Read on: How to keep a fitness journal
Want to stay home or visit the gym?
Working out at home means you never have to wait for the exercise equipment you want to use, don’t have to waste time commuting or looking for a parking space, and can exercise any time of day.
On the downside, you will probably only have a limited amount of equipment, you’ll have to train alone and without the supervision of qualified gym staff, there’s no social interaction, and you may end up buying equipment you’ll never use (hopefully not!).
Exercising at a gym means there’s a lot of choice when it comes to equipment, you’ll have access to other facilities such as a swimming pool or tennis courts, you can meet new people, and you don’t have to worry about equipment upkeep or replacement. However, you do have to pay for the privilege.
Both training at home or at the gym can work – it all boils down to what you prefer.
Read on: Gym guide for beginners
How much time have you got?
Some forms of exercise are fairly time-efficient; you get in, train hard, and get out in one-hour or less two or three times a week. Other forms of exercise require a far greater time investment.
If lack of time means you have to skip workouts, even the best type of exercise is not going to be effective. If time is an issue for you, look at time-saving workouts such as interval training, HIIT, HIT, circuit training and other high intensity training methods. Working out from home is more time-efficient, so a home gym, exercise DVD’s and circuit workouts are an option.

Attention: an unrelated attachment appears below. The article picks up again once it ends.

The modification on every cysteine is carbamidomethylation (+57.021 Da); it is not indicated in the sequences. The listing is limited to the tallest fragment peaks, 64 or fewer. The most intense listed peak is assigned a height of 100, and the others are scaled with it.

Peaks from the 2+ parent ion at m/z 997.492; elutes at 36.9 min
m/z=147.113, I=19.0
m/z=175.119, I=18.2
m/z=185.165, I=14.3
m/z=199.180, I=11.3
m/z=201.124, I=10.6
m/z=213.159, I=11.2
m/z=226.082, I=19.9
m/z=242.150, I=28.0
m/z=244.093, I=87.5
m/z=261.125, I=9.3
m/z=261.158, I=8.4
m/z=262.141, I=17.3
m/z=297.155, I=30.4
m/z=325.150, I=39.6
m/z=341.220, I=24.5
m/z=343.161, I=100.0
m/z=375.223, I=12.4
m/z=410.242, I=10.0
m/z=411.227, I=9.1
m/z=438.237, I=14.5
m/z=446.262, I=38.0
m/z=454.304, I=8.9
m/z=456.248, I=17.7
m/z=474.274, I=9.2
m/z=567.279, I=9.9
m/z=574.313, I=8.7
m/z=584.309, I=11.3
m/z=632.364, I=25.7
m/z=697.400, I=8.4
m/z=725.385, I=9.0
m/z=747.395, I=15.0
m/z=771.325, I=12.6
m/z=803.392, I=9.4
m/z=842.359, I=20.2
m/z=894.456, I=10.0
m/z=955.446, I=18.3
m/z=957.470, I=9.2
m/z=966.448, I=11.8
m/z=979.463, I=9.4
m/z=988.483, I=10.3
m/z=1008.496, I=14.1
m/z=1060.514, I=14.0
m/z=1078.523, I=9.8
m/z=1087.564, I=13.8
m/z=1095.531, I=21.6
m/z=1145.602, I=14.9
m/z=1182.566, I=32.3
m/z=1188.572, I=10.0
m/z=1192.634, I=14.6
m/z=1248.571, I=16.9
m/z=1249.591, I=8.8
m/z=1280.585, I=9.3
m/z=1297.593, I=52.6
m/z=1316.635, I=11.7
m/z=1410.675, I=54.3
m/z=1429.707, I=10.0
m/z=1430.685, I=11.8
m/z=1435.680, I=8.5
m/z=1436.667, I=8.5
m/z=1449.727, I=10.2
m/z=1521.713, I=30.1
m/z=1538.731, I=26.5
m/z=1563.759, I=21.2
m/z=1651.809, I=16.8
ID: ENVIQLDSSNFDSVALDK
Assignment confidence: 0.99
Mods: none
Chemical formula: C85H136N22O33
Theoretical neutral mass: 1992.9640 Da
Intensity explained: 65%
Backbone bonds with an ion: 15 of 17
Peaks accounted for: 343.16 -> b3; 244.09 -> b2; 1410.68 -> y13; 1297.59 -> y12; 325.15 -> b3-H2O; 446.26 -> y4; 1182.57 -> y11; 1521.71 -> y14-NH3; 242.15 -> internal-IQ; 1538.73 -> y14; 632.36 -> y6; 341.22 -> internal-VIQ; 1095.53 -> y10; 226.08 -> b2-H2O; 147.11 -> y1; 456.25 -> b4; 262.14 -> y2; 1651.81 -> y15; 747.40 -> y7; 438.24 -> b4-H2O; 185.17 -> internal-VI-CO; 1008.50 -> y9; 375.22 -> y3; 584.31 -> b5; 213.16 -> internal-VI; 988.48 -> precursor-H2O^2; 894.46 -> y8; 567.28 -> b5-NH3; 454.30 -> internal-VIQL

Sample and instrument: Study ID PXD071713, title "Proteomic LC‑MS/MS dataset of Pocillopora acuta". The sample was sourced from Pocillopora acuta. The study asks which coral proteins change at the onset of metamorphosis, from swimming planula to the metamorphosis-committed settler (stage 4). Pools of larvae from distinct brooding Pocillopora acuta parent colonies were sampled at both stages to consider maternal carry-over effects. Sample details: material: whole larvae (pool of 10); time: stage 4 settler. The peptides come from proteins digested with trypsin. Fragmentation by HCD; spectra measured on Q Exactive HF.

Read on: How to sneak in a workout with a busy schedule
Do you like to workout alone or in a group?
Some fitness activities are inherently solitary; swimming being the most obvious example. If you like to chat while you work out, swimming is definitely not for you. Other quite solitary activities include strength training, cycling and sometimes running.
However, if you need more in the way of social interaction when you exercise, you may want to consider group exercise classes or team sports. Alternatively, you may simply want to work out with a buddy for company and mutual support and encouragement.
Consider group activities like soccer, basketball and volleyball, if you want the full part-of-a-team experience.
If you’re not sure yet, the gym can be a good place to start. The gym can be as social or solitary as you choose to make it, and you can also try a host of different activities.
Are you competitive or non-competitive?
If you haven’t got a competitive bone in your body then playing competitive sports isn’t for you. However, if you get bent out of shape because the person next to you on the treadmill is going a little faster than you, you might need some competitive action.
There are hundreds of competitive sports that will help keep you fit from distance running to tennis and from soccer to squash. Some sports are team sports while others are individual.
Take heed – competitive sports can be very consuming both in terms of time and energy. However, that is a big advantage, as you have something bigger than staying fit to keep you motivated – the need to win. If you want to do well, you will have to be committed!
Are you healthy or injured?
Some fitness activities can make existing injuries or illnesses worse so you should always consider your current level of health and fitness before starting a new activity.
For example, if you have bad knees, there are a number of activities which you should shy away from. A history of shoulder problems may mean that tennis isn’t a good idea. If you have high blood pressure you should check with your doctor before heavy weight training – especially lifting weights overhead.
If you have been ill or injured lately, speak with your doctor who will be able advise you on what is and isn’t suitable.